Abbott issues disaster declaration, seeks fed help
Gov. Greg Abbot has issued a disaster declaration for Texas counties affected by the early February ice storm and is seeking a federal declaration as well for areas in Southeast Texas affected by rare January tornadoes. The ice storm caused considerable damage to property and power outages in the affected areas. The declaration for ice-storm damaged counties includes Denton, Hays, Henderson, Milam, Smith, Travis and Williamson counties.
“Through this disaster declaration, we will be able to provide additional assistance to Texans and communities who have experienced property damage and localized power outages from this ice storm,” Abbott said.
The ice storm brought tree limbs snapping and crashing onto power lines. More than 170,000 Austin households were without power for several days, with some going more than 10 days without power.
Abbott also requested a presidential disaster declaration for counties in Southeast Texas hit by tornadoes and severe storms in late January. That request includes Harris, Jefferson, Liberty and Orange counties. If that request is granted, residents and businesses in those counties would have access to federal loans and grants.
Religious freedom bills draw bipartisan support
Three bills have been filed in the Texas House aimed at improving Texans ability to practice their religions. The Austin American-Statesman reported that state Rep. Salman Bhojani, D-Euless, filed the bills to expand the state’s list of optional holidays to include more religious holy days; prevent standardized tests being given on those days; and ensure that religious leaders of all faiths can legally perform marriages.
Bhojani, one of the state’s first Muslim legislators, was joined at a news conference by Republican state Rep. Jacey Jetton, R-Richmond, who is Christian, and fellow Muslim state Rep. Suleman Lalani, D- Sugar Land.
“As legislators, it is our duty to ensure that Texas is the religious freedom state, where we can practice our faith with pride, where we can pray in a church, synagogue, mosque, temple, jamatkhana or gurdwara, where we can love God by any name,” Bhojani said.
Plan to ban TikTok on state-owned devices released
Abbott last week also announced a security plan to ban the use of the popular video app TikTok as well as other software on all state-issued devices, as well as personal devices used to conduct state business. Abbott contends the Chinese-owned company can harvest data from TikTok user’s devices and poses a security risk to Texas.
After Abbott issued the initial order in December, The University of Texas at Austin banned TikTok on all its Wi-Fi networks. The latest security plan also includes other lesser-known apps, such as WeChat. A number of hardware manufacturers are also prohibited from being used by state agencies and employees.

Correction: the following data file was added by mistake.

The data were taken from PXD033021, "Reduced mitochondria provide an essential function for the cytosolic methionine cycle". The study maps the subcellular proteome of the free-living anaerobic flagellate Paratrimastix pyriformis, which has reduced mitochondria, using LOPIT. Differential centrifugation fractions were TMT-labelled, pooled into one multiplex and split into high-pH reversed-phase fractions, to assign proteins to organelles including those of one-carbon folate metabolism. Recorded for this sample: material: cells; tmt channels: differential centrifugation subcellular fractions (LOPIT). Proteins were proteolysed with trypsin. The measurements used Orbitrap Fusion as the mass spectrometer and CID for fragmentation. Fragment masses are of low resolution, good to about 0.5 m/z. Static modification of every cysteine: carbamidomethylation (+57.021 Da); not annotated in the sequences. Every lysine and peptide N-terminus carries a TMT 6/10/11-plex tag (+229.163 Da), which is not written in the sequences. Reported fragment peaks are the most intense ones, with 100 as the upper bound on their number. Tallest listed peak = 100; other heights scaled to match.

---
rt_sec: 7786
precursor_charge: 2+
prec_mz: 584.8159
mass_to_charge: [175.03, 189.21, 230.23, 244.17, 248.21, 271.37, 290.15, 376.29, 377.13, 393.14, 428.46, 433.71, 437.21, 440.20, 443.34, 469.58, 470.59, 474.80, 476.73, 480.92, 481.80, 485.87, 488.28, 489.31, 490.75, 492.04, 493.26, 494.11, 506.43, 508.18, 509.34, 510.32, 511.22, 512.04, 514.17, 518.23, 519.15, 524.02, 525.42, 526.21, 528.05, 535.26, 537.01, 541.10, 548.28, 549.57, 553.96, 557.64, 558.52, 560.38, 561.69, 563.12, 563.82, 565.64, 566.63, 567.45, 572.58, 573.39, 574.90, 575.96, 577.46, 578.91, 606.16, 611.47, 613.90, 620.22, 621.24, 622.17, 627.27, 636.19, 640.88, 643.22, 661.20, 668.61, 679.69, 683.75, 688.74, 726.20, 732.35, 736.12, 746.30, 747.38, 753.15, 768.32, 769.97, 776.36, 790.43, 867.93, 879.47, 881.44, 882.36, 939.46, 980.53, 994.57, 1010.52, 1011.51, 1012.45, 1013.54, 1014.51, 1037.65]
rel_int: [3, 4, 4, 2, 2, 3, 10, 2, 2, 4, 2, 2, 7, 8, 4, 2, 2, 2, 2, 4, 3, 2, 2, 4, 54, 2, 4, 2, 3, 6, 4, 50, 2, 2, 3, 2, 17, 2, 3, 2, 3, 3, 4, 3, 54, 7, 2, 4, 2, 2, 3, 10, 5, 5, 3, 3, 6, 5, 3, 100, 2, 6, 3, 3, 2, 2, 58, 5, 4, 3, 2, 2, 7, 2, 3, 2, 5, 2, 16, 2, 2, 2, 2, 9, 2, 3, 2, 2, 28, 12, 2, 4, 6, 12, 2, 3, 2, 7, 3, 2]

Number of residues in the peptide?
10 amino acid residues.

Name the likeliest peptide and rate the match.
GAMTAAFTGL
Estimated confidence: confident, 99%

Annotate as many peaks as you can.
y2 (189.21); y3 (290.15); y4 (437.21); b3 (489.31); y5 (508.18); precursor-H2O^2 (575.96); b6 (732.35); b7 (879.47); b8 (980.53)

TikTok, which is known for its short videos, is owned by the Chinese company ByteDance and has more than 86 million users in the United States.
A wet January for parts of the state
January brought above-average rainfall for large swaths of East Texas while the rest of the state had below-average precipitation, hydrologist Mark Wentzel wrote in the Texas Water Development Board’s monthly report. Drought conditions expanded by five percentage points to include 54% of the state, while statewide storage in water supply reservoirs is at 72.5% of capacity, down about 10 percentage points from what is normal this time of year.
Drought conditions have been all but eliminated in the eastern portion of Texas, while much of the state is in moderate to severe drought conditions. The worst drought conditions now are in a circle of counties around Bexar County.
Wentzel predicted that except for northeast Texas, much of the state will see expanded drought conditions.
“However, with the anticipated breakup of La Niña conditions later this year, there is some hope that the rest of Texas may see at least some easing of drought conditions as early as May,” he wrote.
Final round of emergency SNAP benefits
This month brings the final allocation of emergency food benefits provided by the U.S. Department of Agriculture and distributed to eligible households by the Texas Health and Human Services Commission. The extra minimum of $95 per household began during the start of the COVID-10 pandemic and has provided nearly $10 billion in added food benefits since its inception. However, Congress recently passed legislation ending the emergency benefits, which go to about 1.6 million Texas households.
“We’re thankful that we’ve been able to help millions of Texans by providing more than $9.7 billion in additional benefits since the Families First Coronavirus Response Act was passed,” said Wayne Salter, HHSC deputy executive commissioner.
Gary Borders is a veteran award-winning Texas journalist. He published a number of community newspapers in Texas during a 30-year span, including in Longview, Fort Stockton, Nacogdoches, and Cedar Park. Email: gborders@ texaspress.com.